A New Study Finds That Creativity Can Come at Any Age
If you've ever found yourself waiting for that big break in your work or hobby, wondering if you'll ever strike gold, a new finding could have you feeling re-inspired. According to a study of winners of the Nobel Prize in economics published in De Economist, not all the laureates had their lightbulb moments at younger ages, despite what many of us might think. In fact, after looking at the works of 31 winners, researchers found that they fell on one of two life paths: peaking earlier on in their careers (mid-20s) and later on in their careers (mid-50s).
Those who peaked early on are deemed "conceptual innovators," often finding a way to challenge the status quo and "thinking outside the box," according to Bruce Weinberg, lead author of the study and professor of economics at the Ohio State University. "Conceptual innovators tend to peak early in their careers, before they become immersed in the already accepted theories of the field," he tells Science Daily. On the flip side, many thinkers who have their breakthroughs later on in their careers, deemed "experimental innovators," do so because they've found a new way to understand or interpret years of information they've already accumulated.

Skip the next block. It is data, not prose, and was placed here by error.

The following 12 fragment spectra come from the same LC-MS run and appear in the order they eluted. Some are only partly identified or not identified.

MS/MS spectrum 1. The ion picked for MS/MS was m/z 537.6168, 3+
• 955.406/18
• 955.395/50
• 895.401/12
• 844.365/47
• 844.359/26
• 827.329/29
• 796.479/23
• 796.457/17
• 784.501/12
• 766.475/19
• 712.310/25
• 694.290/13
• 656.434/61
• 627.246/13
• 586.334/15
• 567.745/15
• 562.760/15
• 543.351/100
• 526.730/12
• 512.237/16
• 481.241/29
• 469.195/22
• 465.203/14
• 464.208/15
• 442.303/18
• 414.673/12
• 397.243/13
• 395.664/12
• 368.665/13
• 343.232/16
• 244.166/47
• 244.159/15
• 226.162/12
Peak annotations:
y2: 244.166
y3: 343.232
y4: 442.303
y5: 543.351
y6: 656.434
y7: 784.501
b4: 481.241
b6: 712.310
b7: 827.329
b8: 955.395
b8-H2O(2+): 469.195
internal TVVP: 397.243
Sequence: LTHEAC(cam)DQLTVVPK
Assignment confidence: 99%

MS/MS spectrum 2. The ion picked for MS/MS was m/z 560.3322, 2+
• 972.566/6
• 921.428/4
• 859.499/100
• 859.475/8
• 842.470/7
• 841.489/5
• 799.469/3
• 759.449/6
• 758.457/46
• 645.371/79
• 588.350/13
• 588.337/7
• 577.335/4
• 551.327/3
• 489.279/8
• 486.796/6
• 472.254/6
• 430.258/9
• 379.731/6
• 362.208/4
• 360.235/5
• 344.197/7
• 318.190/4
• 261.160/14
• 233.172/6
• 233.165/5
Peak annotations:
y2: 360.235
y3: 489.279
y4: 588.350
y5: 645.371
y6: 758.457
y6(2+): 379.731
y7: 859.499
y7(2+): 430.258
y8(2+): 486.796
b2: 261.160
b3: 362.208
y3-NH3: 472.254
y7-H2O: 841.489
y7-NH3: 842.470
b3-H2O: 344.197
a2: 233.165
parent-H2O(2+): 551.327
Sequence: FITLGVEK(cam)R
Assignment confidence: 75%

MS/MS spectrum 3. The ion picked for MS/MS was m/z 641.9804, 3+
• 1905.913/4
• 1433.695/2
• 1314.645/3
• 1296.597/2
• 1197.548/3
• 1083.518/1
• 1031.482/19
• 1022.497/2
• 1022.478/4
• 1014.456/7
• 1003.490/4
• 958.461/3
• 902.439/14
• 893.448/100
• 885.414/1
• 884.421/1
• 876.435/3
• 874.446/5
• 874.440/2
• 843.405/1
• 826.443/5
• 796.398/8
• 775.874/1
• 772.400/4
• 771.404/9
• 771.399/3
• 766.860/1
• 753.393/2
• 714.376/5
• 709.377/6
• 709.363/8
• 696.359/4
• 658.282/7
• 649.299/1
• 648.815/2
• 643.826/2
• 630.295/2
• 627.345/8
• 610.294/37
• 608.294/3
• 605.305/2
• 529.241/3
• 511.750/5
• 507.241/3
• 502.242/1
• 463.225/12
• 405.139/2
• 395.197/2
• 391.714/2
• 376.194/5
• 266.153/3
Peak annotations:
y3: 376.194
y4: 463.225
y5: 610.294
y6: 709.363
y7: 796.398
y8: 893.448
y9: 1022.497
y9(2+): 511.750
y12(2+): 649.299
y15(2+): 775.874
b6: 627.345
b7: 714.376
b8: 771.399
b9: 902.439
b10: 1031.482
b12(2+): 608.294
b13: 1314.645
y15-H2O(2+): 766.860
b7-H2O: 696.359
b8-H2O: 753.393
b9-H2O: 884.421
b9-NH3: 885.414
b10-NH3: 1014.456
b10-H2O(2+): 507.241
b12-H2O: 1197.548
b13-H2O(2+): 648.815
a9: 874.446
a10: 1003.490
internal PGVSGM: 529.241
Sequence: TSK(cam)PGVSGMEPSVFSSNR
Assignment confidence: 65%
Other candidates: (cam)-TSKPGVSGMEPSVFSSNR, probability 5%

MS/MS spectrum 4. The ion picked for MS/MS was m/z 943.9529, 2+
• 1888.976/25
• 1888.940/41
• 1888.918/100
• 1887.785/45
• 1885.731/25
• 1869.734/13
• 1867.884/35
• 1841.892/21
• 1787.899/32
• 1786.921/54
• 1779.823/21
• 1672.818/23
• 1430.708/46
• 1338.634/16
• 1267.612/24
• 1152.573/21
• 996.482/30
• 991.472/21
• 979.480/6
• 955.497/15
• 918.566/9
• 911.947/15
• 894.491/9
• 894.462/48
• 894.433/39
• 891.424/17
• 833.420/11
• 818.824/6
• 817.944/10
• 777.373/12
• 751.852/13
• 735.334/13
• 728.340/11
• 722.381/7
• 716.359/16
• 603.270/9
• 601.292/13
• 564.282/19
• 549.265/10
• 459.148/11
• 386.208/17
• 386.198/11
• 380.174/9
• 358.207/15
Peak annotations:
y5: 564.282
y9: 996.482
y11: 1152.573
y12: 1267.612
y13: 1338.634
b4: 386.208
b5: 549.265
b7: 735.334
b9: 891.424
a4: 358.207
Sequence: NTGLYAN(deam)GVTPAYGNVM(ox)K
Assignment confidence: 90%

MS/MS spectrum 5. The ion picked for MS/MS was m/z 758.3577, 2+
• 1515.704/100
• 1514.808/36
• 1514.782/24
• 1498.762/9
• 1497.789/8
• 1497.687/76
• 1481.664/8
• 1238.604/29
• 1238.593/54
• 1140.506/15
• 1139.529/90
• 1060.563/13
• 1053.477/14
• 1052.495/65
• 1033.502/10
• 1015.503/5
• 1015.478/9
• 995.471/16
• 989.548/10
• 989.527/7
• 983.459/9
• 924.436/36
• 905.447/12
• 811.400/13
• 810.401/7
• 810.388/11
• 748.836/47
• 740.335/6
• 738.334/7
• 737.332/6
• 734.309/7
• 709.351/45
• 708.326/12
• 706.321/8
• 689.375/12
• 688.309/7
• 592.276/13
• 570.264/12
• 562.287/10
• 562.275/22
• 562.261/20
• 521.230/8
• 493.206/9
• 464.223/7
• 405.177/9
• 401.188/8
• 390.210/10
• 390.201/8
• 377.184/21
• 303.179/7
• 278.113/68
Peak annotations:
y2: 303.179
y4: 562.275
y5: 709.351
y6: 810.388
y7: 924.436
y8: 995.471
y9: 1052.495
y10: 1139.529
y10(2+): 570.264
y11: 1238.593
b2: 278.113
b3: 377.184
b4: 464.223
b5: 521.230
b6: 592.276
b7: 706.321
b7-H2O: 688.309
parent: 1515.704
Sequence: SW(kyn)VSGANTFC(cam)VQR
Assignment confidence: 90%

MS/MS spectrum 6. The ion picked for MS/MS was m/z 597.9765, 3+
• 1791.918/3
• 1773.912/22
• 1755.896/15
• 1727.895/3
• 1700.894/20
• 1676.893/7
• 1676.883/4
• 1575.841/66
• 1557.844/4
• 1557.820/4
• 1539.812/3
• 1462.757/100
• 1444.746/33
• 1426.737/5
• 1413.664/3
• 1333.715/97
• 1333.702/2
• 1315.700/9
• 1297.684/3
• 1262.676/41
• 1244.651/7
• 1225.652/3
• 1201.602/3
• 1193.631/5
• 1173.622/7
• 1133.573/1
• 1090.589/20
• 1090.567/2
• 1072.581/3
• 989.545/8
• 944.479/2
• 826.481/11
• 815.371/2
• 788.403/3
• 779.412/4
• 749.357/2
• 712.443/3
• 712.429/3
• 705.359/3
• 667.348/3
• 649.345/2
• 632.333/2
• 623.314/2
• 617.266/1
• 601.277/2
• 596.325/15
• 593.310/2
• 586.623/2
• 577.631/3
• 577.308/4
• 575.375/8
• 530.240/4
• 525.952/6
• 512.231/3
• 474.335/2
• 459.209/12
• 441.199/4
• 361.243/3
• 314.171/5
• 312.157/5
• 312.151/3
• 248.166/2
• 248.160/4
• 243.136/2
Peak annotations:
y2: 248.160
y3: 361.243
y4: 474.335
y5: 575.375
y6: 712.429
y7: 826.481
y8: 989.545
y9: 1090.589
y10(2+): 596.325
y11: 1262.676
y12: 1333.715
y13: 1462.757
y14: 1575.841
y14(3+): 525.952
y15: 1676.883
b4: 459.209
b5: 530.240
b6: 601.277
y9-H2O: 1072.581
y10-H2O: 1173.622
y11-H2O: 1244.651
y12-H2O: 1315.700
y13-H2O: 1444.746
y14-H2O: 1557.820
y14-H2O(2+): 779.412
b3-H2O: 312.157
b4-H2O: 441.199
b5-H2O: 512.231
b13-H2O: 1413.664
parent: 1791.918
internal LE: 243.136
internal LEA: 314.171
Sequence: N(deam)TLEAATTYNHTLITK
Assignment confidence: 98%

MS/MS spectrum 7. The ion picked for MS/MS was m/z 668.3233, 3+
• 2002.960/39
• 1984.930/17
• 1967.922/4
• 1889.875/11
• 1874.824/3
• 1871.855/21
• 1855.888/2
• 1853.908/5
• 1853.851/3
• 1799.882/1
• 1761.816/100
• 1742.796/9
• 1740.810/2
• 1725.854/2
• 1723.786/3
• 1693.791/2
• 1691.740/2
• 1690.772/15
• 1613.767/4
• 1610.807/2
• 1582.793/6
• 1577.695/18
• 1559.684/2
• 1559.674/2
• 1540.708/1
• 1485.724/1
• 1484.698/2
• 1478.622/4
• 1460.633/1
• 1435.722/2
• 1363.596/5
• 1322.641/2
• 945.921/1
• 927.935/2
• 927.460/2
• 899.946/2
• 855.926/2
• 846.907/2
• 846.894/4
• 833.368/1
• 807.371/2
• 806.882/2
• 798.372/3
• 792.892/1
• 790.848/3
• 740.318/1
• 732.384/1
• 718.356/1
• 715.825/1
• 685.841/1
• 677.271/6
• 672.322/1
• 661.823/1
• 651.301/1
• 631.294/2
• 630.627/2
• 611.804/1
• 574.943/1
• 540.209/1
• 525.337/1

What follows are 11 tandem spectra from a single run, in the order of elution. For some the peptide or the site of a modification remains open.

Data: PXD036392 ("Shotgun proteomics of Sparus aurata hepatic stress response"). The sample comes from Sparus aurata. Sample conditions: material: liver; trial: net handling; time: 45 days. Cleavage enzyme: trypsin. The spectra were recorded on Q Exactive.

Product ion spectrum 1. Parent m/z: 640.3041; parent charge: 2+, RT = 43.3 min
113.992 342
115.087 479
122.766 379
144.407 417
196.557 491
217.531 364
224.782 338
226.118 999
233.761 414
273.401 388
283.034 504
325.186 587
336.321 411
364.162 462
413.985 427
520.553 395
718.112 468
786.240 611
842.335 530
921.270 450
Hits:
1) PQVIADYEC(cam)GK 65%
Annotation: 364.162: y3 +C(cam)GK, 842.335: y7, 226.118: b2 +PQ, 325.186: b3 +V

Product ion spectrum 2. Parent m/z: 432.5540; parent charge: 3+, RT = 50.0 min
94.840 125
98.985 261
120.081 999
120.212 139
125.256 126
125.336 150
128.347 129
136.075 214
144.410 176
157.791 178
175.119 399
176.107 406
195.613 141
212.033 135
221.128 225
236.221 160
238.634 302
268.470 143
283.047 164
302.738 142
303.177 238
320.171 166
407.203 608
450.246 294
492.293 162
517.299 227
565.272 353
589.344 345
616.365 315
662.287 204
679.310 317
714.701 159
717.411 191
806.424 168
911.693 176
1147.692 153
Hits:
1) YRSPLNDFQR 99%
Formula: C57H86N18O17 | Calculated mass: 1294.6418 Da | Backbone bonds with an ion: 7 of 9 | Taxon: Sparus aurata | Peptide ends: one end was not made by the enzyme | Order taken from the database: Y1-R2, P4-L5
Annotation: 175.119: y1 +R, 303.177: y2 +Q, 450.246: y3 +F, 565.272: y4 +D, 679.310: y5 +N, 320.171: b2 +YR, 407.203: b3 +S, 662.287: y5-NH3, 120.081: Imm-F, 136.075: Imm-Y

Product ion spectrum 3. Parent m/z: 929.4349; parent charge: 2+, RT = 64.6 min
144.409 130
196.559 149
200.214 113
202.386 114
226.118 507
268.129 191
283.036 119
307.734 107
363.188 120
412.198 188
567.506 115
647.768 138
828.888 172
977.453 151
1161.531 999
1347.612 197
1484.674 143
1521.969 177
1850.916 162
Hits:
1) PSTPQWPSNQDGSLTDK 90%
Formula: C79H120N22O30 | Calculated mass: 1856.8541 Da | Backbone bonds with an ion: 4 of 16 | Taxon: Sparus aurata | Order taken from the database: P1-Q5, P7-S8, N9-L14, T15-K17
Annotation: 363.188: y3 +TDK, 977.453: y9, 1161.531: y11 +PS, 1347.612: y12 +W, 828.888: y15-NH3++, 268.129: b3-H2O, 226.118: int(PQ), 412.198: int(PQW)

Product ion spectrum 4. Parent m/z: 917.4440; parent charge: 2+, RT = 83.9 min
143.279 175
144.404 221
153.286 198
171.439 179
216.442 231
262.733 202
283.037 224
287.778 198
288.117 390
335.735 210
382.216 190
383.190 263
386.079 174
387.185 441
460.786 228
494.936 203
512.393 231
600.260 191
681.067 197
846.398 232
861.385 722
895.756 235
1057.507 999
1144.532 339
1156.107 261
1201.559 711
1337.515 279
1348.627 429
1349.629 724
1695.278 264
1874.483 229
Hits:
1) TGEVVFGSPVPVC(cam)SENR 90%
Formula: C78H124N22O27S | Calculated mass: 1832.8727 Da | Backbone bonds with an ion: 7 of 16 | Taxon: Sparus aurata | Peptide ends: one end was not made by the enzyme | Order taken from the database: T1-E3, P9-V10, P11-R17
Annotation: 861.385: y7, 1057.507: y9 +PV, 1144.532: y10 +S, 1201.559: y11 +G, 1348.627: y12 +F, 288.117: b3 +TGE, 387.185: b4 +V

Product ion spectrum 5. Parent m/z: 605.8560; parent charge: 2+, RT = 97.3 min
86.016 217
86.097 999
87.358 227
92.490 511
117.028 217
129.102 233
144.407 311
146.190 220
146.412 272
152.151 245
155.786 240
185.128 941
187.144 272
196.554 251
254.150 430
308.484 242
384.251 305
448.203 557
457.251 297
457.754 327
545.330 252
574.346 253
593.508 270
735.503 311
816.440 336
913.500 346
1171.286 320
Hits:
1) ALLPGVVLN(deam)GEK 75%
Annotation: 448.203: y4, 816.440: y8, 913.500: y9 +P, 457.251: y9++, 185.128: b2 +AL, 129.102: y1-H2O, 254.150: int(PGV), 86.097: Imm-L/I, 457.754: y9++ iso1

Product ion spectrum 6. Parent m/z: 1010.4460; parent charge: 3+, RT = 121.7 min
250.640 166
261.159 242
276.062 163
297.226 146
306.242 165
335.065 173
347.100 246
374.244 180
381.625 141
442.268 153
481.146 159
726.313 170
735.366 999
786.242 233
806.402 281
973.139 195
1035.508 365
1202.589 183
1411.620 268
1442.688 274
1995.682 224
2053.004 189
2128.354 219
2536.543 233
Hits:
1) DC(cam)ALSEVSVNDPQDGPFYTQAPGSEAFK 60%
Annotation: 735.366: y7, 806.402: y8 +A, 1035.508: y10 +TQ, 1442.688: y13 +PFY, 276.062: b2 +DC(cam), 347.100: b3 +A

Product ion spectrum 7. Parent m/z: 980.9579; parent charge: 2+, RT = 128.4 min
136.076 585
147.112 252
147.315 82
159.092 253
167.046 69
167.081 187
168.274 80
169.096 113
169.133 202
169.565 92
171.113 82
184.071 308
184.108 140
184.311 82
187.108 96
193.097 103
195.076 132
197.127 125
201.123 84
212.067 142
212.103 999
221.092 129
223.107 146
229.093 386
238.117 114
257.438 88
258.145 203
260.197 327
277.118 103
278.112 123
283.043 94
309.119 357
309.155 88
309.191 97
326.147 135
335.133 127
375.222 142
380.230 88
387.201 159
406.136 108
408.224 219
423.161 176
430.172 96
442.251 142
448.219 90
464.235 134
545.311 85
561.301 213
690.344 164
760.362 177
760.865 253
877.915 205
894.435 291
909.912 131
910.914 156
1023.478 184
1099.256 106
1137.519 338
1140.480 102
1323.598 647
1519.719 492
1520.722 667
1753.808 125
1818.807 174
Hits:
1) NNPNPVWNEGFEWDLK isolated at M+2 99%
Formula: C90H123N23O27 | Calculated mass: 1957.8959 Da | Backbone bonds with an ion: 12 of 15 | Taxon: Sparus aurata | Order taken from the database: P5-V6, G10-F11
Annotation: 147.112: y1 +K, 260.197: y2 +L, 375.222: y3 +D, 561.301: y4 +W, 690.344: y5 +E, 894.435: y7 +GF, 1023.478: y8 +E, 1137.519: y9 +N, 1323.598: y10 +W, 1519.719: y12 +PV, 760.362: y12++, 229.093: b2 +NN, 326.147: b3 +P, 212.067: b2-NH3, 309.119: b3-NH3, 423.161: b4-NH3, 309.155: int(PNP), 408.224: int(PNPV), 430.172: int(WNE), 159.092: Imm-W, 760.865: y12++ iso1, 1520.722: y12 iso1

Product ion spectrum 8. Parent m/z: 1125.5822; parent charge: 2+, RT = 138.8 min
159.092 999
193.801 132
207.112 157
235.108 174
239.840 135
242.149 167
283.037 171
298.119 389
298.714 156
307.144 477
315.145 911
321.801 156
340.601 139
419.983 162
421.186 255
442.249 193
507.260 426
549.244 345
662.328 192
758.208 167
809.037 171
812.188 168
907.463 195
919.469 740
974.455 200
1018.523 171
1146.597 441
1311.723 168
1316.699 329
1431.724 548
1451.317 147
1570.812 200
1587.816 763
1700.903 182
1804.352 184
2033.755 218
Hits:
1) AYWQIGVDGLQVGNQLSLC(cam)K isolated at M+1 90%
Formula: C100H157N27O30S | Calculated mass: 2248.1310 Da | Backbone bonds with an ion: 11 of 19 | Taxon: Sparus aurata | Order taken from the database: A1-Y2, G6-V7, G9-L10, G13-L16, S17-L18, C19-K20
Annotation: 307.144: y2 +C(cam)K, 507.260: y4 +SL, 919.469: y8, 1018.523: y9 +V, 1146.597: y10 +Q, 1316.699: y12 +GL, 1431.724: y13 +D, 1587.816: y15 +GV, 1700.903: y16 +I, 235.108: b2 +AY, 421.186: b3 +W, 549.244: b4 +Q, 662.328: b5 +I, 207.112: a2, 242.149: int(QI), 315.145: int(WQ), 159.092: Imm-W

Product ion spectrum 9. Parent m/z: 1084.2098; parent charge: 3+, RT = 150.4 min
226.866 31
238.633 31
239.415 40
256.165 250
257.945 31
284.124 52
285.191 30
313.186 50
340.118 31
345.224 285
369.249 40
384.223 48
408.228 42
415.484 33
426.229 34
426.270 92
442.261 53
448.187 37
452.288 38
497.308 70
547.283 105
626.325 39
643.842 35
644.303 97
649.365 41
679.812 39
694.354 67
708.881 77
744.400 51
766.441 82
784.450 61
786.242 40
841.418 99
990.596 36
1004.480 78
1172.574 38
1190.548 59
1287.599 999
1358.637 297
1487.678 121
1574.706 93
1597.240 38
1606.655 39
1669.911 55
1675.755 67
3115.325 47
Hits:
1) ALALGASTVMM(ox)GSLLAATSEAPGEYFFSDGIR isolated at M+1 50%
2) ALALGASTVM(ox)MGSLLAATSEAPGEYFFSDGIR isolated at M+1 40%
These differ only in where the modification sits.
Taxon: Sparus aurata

This study isn't the first of its kind either. The authors have also discovered similar patterns in leaders of the arts and science worlds, too. "Many people believe that creativity is exclusively associated with youth, but it really depends on what kind of creativity you're talking about," said Weinberg. "Our research suggests than when you're most creative is less a product of the scientific field that you're in and is more about how you approach the work you do."
In other words, if you've been craving to create something brand new in your work, life, or hobbies, it's never too late to start! Feeling inspired? Check out a few of our favorite crafty hobbies to take up.